So as you know a few weeks ago I had the opportunity to be part of the Black Speculative Arts Movement Conference, #BSAMFuturismo2017, at the Bronx Museum of Arts! Well, let me share with you some of the highlights from the day!
*Aesthetics and Actions in Afrofuturism/Black Speculative Thought:
Before I get to the above topic, I wanted to share this film that I had the chance to see —Òrun Aiyê, which was directed by Jamile Coelho and written by Cintia Maria. It is a stop-motion animated film that tells a candomble version of theYoruba creation story.
*If you are in London, next month will have the opening of Re-introducing Oshun, which will be an interdisciplinary exhibition “discussing black women’s bodies, gender and sexual expression through the lens of the Orisha, Oshun” and re-imagining “black women’s bodies as sacred of places of, beauty, intimacy and love.” Featuring the work of an all female collective, the exhibition “demystifies the omnipresent gaze placed on black women’s bodies by creating images of black women that look, talk, feel and love like us and in doing so presenting our own truths.”
The exhibition is set to open on October 7 and hosted by Yinka Shinobare, MBE at his Guest Project Space in Hackney, London before culminating into an evening of live performances at Lyric Hammersmith on October 17. “It will be a participatory project moving away from ‘pretty-pictures-on-the-wall’ type exhibition by printing on organza thus allowing the ability of touch for our audience. More so, we wanted our audience to emerge themselves in to another time, space and reality where black women’s bodies are worshiped as the deacon of beauty.”
*The Afrofuturist Affair having their third annual charity and costume ball on November 9 in Philadelphia. This year’s theme is Dark Phase Space. They are currently raising funds for it on Indiegogo. For more events from The Afrofuturist Affair, check out their tumblr and facebook, including the Afrofuturist Affair and Black Tribbles hosting their Return to Octavia City radio broadcast featuring speculative fiction stories two days before the ball.
“Why do I love children? I think it is because the child in each of us is our most precious part” – Walter Dean Myers’ Brown Angel: An Album of Picture and Verse
Despite the destruction of two storms in New York City, the A Is For Anansi conference carried on last weekend, and despite being slightly sick, I managed to attend. Organized by Jaira Placide, associate director of Institute of African American Affairs at NYU and author of Afrofuturism, Socialization and Political Uses of Fantasy and Science Fiction in Black Children’s Literature, and poet Rashidah Ismaili, the conference focused on the future and the re-imagining of children’s literature and education of the African Diaspora. Since this was only the second conference, the last one happened in 2010, Placide and Ismaili introduced the conference by discussing how it came to existence. Mentioning that June 16 is the Day of the African Child, the same day as the Soweto uprising in 1976, they emphasized how we are not paying enough attention to the books that children are reading.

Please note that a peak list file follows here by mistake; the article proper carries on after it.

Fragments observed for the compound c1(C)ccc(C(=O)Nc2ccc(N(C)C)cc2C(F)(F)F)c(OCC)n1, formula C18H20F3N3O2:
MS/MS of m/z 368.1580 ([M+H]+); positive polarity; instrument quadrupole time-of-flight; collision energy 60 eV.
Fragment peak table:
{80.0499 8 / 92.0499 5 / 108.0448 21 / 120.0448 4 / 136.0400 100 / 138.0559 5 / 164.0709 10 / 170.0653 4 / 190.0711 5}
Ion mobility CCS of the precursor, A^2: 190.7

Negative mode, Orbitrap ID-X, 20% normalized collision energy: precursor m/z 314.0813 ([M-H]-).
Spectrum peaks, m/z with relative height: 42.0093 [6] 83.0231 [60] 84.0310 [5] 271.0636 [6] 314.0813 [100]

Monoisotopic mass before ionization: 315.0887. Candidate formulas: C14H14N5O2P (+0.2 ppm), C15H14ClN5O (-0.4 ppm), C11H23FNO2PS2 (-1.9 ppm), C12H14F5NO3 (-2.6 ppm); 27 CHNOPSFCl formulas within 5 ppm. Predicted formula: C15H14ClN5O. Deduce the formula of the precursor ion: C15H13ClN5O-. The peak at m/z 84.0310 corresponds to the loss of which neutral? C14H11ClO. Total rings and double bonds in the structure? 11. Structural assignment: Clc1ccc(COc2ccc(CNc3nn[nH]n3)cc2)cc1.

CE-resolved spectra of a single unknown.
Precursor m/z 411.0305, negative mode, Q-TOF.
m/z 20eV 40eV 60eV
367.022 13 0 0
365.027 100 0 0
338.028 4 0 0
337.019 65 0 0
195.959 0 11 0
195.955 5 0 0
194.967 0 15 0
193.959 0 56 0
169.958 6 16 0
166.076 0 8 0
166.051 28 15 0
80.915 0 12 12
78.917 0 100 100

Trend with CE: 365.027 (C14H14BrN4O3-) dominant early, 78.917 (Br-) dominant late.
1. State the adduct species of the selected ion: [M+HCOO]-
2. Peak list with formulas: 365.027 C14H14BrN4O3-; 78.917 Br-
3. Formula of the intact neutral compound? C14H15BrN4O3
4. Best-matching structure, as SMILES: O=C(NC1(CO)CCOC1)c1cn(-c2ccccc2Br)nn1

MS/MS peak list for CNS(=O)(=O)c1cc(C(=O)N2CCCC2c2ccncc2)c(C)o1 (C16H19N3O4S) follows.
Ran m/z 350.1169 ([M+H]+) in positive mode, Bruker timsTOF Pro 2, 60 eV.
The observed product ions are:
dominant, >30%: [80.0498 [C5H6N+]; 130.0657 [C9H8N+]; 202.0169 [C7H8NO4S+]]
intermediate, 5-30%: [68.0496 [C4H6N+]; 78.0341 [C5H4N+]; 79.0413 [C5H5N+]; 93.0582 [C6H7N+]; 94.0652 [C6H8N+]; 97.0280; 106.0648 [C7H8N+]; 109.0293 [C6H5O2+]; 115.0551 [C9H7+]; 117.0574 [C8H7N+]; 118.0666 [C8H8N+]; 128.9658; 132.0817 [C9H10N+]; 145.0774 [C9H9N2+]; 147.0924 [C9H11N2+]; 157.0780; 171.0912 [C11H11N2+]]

There is a decades long history of people combating the lack of diversity in children’s books. One of the organizations highlighted was the Council on Interracial Books for Children (CIBC), which began in the 1960s with the help of authors like Virginia Hamilton and George Ford. Articles from Brad Chambers, Nancy Larrick and Fern Gillepsie also discussed the absence of people of color in books for children. As Andrea Davis Pinkney said with statistics of lower class communities having only one book for every 300 children, we still have a long way to go with people of color and children’s books. Michelle H. Martin, author of Brown Gold:Children’s Literature and Culture, clearly emphasized the importance in her keynote address, “Who’s Bridge Are You?,” stating that by creating books for our children that reflect them, we are creating legacies, signs of hope, and as we have seen in cases like the ethnic studies courses in Arizona, it is political. Basically, the establishment want us to be mindless. Below are some highlights from the five panels in which each panelist gave a presentation based on the topic: